2. I did not know I was participating in; and 
3. I did not know was a thing. 

Power to the hashtags.

Thursday, April 17, 2014

Making a table, part 2

Welding on the job. Do I get hazard pay?

A look ahead: My monthly favorite digital journalism tools

My latest favorite technological innovation. This is what we modern
journalists call a "typewriter." It is like a pen and paper, except it also
plays a really cute clicking sound when you write.

Starting next month, I will begin writing a monthly column for, featuring my favorite digital journalism tools and how to use them. 

If you don't already read, check it out. Don't worry if you forget; I will harass you regularly to make sure you do. 

What is NetNewsCheck? According to its website: covers the revolution in local media as it plays out online and on mobile. Readers are digital chiefs and senior executives competing at newspaper, TV, radio and Internet pureplay companies, as well as national media companies, such as ESPN, the Wall Street Journal and the New York Times, competing in local markets.

Trend stories, interviews, profiles, commentary and regular features punctuate continuously updated breaking news, written, edited and compiled for senior executives and digital media decision-makers.

Tuesday, April 15, 2014

Sunday, April 13, 2014

What makes for a successful editor-reporter relationship in this new age?

From a reporter's perspective:

  • Shared values for digital emphasis.
  • Fearlessness, trust and mutual respect. The understanding of the difference between acting and reacting. 
  • Willingness to learn new things and try new things, and the constant curiosity and motivation to grow and change. 
  • A reliable, reciprocated follow-through of promises, balanced with a healthy dose of flexibility. 
  • Excellent communication through a variety of different mediums: chat, email, text, phone, Skype, shared documents on Google Drive, traditional planning documents and even occasional in-person contact. The ability to listen.
  • Strong self-motivation and organization. 
  • Respectful pushing past comfort zones and healthy challenges to keep things fresh. 
  • A strong ethical foundation that fosters trust, accountability and freedom. 
  • Gratitude.
Most of these are also the same traits I think go into any healthy relationship, whether professional or private. Trust, respect, curiosity, communication, gratitude.

I also asked two of the best editors I've ever had what they think. Here's what they said:

Kevin Huhn, features editor: 
Perhaps I'm too old school but I don't think it has changed. 
Both sides have to listen to each other's ideas and not be too quick to dismiss something without fully considering it. Something can look on the surface as if it might not work but it actually might work with a tweak or two.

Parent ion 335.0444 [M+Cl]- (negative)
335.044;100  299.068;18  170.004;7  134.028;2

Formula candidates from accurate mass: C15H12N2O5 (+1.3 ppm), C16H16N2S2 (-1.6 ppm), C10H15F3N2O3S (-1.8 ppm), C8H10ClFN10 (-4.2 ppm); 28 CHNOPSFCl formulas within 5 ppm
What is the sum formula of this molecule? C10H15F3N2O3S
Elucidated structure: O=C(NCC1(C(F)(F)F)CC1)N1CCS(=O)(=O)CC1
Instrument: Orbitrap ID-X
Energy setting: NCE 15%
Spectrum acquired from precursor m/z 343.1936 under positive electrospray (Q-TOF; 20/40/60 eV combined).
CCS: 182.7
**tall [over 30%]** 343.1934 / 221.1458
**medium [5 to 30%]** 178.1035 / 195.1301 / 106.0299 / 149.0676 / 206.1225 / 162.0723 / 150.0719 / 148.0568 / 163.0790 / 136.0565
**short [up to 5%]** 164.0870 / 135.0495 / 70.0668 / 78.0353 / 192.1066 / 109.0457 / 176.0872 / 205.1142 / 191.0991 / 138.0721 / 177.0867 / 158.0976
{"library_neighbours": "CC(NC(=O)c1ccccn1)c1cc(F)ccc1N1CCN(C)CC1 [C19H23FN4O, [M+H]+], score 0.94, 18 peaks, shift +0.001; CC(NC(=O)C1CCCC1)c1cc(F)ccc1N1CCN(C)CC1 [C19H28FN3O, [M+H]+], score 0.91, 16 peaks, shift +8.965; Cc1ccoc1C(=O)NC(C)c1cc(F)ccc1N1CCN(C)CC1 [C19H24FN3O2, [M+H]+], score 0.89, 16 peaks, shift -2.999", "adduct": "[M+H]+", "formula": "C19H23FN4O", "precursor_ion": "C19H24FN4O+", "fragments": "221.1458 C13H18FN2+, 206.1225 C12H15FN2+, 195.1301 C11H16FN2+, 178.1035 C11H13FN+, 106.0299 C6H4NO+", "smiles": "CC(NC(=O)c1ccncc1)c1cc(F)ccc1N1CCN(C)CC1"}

Both sides also need to realize they are a team and need each other to succeed.
This shouldn't be as difficult a process as some folks make it.

Cindy Sutter, Essentials (food and fitness) editor: 
I think brainstorming in advance about how to handle the story and what kinds of things work, both visually and in words. If the reporter knows what she's doing, the editor's job is to encourage and add ideas, then get out of the way. If the reporter needs more guidance, then the editor should offer it.

What do you think?

Lessons from the transition into 'Digital First' journalism

I feel fortunate to be a professional journalist right now. I've had the chance to experience:

  • traditional journalism, where my daily newspaper only put on story on the web per week and the process of reporting and news judgment was completely print-focused (Reporter-Herald, 2000-01); 
  • the rocky transition into digital (where I heard journalists say things like, "I don't have a Twitter because I don't like Twitter" -- as if that's an acceptable explanation!); 
  • and some of the nation's bravest and most exciting experimentation in digital journalism -- even at great risks (the Thunderdome project, which has come to an end but was by no means a failure, using my favorite definition of success, as stated by the wise author Earl Nightingale: "Success is the progressive realization of a worthy ideal").
The lessons are endless and ongoing, but here are a few that have helped shape my career and and values:

  • Don't be afraid -- to ask questions, experiment, offer suggestions. Don't be afraid to fail.

Saturday, April 12, 2014

What are your search keywords?

SEO continues to baffle many people.
I mean, who would have thought these search keywords would be the top two searches that led people to this site?
You learn something every day.

Friday, April 11, 2014

I made a table. And Storify slideshowed it.

Some stories beg for digital pieces. Like this story I'm writing about Soulcrafting, a new service that connects people in the community with master craftspeople for intimate help on completing a hand's on project.